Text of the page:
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Texting Turns 25 but Security Concerns are Spoiling the Celebration


You really need a layered approach to security, or what security professionals refer to as “defense-in-depth”

Since these messages use signaling protocols to deliver the text, and the messages have to travel through signaling routers to reach their destination, it only makes sense that security policies be implemented in the signaling routers. This means provisioning the signal transfer point (STP), the Diameter edge agent (DEA), or the session border controller (SBC) depending on the network technology. These policies can help prevent unauthorized access to home network HLRs/HSS, which are used to retrieve information about a subscriber that is later used for formulating a hijack attack. By forcing all the text messaging to route back to the home network (home routing) and then applying security policies at the gateways, operators can make life much more difficult for the hacking community.

Mobile operator trade groups, such as the GSMA, have published several guidelines for securing networks against these attacks. And governments are starting to force change through legislation, such as GDPR in Europe, which addresses not only text messaging but also communications in general.

But there are still some operators who treat this threat as more theoretical than actual and view efforts to address it as much ado about nothing. They are the weak link in the chain, and as long as there are operators out there with little to no safeguards in their networks, the vulnerabilities will persist. This mindset must change if we hope to head off more serious and widespread catastrophes in the future.

2. Think Beyond Firewalls (They’re Not That Great)

Some operators believe they can solve the rising security problem by installing standalone firewall appliances. Experts agree that this minimalistic approach is neither realistic nor effective. Traffic travels between networks through the signaling routers. As such, security is best implemented where the networks intersect, rather than in an appliance that becomes a target.

There is no such thing as a Magic Box that you can plug in to make security worries disappear. Every network is different, and each network requires custom provisioning (there is no one-size-fits-all). That’s why you really need a layered approach to security, or what security professionals refer to as “defense-in-depth.”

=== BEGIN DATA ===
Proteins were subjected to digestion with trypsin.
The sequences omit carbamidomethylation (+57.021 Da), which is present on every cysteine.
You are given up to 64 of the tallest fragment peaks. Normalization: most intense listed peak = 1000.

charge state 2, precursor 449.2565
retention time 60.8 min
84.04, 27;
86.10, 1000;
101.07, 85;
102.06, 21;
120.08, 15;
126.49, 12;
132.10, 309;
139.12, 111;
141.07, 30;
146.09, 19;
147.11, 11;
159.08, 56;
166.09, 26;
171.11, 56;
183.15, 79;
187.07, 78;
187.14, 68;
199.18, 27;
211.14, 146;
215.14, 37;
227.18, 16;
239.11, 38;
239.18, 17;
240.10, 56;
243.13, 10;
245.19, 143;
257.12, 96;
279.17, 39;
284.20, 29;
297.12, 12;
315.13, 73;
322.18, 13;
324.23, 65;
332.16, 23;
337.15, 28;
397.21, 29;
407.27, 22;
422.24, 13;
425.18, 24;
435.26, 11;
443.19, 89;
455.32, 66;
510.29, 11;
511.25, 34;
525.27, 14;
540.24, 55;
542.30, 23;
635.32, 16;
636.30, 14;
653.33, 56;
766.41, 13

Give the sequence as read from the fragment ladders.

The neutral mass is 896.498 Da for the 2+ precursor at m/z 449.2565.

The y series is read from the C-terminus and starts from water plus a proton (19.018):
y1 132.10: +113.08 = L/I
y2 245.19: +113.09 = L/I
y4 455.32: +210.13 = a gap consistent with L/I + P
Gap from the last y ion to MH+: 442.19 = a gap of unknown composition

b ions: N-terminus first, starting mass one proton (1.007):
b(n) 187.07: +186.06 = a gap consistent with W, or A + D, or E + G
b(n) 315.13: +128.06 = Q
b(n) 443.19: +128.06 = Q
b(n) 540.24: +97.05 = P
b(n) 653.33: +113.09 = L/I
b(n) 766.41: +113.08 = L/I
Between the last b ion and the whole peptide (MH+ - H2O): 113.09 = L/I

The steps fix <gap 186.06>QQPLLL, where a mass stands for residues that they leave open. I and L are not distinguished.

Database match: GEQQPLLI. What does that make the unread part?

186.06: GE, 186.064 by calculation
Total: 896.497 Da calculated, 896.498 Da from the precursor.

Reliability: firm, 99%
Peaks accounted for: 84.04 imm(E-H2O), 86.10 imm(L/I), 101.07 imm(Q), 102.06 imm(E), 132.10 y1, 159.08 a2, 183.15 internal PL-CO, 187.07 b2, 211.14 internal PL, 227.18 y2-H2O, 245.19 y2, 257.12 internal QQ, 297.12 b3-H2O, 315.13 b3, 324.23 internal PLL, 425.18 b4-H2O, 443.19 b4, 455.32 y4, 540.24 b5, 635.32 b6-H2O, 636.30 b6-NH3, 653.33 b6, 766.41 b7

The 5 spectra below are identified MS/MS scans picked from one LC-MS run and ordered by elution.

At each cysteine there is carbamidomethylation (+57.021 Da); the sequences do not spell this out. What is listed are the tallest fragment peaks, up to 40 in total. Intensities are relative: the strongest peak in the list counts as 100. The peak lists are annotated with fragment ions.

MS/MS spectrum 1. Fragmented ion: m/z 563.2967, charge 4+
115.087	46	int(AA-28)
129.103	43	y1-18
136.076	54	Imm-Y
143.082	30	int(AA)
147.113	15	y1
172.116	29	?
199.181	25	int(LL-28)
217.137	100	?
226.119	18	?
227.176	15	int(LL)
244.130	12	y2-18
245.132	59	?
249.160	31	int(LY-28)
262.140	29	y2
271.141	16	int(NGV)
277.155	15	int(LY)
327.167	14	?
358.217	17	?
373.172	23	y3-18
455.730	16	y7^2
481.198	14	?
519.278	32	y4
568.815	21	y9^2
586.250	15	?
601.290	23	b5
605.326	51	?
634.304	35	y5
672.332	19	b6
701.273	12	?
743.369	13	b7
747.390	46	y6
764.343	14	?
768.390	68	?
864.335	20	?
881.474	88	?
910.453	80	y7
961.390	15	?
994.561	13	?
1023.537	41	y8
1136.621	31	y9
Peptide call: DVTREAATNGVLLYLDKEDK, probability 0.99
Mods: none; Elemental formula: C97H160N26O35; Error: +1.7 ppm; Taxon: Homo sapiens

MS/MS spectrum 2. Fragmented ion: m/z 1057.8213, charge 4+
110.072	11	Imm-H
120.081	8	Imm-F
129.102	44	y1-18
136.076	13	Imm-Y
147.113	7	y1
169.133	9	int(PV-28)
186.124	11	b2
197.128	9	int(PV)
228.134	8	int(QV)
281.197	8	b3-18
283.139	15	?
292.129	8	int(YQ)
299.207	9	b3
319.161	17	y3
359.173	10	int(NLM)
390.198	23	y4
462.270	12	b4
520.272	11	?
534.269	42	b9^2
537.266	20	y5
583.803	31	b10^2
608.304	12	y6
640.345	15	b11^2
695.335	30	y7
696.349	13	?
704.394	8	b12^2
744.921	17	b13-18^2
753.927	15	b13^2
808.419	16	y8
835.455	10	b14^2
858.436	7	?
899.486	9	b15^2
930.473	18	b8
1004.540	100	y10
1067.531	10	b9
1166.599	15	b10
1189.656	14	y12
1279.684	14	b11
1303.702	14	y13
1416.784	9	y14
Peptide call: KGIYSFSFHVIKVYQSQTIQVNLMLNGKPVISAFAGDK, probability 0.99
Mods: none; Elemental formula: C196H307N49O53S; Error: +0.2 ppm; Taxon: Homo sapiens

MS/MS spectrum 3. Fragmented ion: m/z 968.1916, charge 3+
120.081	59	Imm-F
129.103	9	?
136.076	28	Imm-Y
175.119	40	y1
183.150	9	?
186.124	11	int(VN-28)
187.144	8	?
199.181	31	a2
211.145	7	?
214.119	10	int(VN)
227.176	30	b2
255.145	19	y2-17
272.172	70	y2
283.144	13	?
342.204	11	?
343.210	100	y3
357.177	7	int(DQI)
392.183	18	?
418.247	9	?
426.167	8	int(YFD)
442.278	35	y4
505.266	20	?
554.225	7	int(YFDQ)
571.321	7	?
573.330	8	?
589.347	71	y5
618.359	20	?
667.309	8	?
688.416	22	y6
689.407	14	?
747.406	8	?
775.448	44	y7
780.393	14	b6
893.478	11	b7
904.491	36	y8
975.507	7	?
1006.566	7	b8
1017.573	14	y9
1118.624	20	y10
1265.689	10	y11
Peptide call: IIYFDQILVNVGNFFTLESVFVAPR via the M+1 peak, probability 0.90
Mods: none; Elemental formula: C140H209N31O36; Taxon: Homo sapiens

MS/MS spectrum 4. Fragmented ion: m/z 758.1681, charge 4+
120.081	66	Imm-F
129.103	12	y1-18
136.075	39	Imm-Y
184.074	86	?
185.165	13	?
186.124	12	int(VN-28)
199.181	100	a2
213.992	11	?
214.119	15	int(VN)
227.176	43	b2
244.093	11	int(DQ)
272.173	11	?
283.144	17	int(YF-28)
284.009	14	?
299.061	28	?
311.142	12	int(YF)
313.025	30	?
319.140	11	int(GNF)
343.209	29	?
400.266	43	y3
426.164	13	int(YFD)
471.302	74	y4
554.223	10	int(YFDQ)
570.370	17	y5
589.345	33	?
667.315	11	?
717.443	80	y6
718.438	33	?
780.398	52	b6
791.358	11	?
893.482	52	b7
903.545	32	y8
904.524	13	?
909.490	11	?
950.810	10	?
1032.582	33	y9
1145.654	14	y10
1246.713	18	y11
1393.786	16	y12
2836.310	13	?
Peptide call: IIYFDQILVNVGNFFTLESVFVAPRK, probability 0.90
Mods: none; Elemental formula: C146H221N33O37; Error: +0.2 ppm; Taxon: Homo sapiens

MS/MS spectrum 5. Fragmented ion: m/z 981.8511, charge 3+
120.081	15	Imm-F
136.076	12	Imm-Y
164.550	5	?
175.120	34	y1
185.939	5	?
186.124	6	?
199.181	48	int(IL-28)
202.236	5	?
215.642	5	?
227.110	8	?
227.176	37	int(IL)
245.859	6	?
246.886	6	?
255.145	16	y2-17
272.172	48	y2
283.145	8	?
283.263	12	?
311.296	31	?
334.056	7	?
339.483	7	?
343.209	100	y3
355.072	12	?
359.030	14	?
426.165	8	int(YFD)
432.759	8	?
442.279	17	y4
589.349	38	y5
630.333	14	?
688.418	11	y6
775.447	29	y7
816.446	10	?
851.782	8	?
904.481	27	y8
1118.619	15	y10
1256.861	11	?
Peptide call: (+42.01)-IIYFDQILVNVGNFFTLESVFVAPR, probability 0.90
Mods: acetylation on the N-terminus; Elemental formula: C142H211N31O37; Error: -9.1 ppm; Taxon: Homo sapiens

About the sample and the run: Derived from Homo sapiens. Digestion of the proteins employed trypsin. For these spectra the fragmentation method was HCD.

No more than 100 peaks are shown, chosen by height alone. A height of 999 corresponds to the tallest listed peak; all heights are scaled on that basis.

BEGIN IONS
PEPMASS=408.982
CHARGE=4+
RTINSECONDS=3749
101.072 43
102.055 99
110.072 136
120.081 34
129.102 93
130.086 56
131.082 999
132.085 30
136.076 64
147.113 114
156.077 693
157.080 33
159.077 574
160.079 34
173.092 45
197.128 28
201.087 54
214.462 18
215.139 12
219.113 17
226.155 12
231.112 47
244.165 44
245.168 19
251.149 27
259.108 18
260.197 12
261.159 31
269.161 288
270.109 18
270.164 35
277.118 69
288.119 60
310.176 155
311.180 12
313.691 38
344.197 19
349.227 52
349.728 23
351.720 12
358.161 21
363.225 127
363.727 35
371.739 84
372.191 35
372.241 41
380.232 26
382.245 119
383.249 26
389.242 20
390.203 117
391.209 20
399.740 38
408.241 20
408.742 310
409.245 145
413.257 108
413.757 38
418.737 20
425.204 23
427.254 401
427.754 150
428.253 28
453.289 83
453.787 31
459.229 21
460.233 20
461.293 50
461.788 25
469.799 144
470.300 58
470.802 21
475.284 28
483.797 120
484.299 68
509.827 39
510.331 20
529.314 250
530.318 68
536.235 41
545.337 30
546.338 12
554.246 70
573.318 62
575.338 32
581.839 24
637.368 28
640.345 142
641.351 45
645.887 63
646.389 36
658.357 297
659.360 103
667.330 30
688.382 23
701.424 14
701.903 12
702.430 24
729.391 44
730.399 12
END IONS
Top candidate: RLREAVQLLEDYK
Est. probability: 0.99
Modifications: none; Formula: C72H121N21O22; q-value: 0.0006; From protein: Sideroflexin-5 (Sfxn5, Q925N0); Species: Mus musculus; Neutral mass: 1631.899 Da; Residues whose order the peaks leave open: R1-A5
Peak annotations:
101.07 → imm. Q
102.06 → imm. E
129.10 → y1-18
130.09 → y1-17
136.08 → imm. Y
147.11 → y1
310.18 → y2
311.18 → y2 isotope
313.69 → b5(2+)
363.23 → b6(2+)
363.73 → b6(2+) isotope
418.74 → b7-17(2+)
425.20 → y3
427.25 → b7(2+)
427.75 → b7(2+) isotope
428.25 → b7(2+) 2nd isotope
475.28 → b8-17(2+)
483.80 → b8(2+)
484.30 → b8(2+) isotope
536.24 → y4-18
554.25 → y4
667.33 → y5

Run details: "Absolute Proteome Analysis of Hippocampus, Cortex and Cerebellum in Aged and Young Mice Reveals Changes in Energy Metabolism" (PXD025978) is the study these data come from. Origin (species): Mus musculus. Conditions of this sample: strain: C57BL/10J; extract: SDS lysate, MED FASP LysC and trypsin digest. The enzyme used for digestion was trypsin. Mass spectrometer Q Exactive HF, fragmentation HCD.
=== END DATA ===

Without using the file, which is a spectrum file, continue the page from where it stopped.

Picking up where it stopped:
Operators should take a serious look at their security posture and implement countermeasures throughout the network. Not just in a box or a piece of software, but in the STP, SBC, DRA/DEA, HLR/HSS, SGSN/PGW and across every protocol stack. No network will ever be 100 percent secure, but operators can certainly make it harder for bad guys to penetrate operations by embracing a more comprehensive security approach.

3. Help Consumers Protect Themselves

There’s nothing like a good awareness campaign to address a widespread security problem and help subscribers help themselves.

Operators should start by educating their customers on the risks inherent in using SMS for two-factor authentication and recommending three-factor authentication, or other alternatives. This will be a tall order, of course, given the increasing ubiquity of SMS. So, operators should also spend considerable time and effort advising subscribers to be extremely careful about what information they choose to share via SMS. Subscribers should never, for example, provide sensitive or personally identifiable information (PII) that hackers might use to gain access to financial accounts or steal their identity. Examples of PII might include social security and driver’s license numbers, passports, alien registration, or financial account numbers.

Mobile operators should also advise subscribers on the importance of being discerning about which mobile messaging apps they choose for communications. Whether subscribers choose Signal, WhatsApp, G Data Secure Chat or something else, each app has its pros and cons. This is especially true for VIPs who rely on secure communications.

No matter what operators and subscribers do, it’s critical that everyone providing service or using a mobile device do his or her part to solve this security crisis.  With SMS reaching its 25th year and security becoming more of a concern, the time for action is now. The industry must continue to be aggressive in addressing these concerns, or hackers everywhere will be crashing many more text messaging celebrations to come.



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